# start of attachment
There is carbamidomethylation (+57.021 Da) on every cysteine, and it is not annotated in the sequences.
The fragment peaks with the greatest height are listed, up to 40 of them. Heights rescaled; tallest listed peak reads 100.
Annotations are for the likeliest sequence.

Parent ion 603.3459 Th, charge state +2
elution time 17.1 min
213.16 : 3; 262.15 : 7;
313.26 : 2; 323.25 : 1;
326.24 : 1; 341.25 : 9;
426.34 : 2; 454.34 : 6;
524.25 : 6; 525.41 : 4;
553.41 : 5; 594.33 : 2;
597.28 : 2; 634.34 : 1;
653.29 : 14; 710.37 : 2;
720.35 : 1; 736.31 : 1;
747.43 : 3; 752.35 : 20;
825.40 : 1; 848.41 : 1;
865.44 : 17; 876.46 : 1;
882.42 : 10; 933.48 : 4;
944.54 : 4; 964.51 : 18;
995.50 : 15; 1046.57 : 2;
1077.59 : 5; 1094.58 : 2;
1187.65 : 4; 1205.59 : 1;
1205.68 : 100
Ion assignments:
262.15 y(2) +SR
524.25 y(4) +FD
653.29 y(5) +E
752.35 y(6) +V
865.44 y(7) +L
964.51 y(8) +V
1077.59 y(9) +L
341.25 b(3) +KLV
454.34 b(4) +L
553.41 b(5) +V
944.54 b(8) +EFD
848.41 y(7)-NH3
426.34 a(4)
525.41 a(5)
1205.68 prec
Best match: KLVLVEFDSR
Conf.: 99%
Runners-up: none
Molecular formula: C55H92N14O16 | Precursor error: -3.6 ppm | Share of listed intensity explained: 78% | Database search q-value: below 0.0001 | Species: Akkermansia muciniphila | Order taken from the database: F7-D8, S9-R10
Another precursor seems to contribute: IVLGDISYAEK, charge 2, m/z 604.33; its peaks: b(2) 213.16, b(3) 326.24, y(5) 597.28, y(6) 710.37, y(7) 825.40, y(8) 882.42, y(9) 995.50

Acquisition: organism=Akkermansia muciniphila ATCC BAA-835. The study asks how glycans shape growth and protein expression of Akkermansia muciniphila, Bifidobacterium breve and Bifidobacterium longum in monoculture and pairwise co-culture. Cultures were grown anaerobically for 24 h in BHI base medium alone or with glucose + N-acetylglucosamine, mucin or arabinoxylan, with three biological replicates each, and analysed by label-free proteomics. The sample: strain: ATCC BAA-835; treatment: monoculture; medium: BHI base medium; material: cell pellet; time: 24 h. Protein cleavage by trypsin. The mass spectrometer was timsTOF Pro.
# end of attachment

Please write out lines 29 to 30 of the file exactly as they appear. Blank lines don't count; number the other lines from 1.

865.44 y(7) +L
964.51 y(8) +V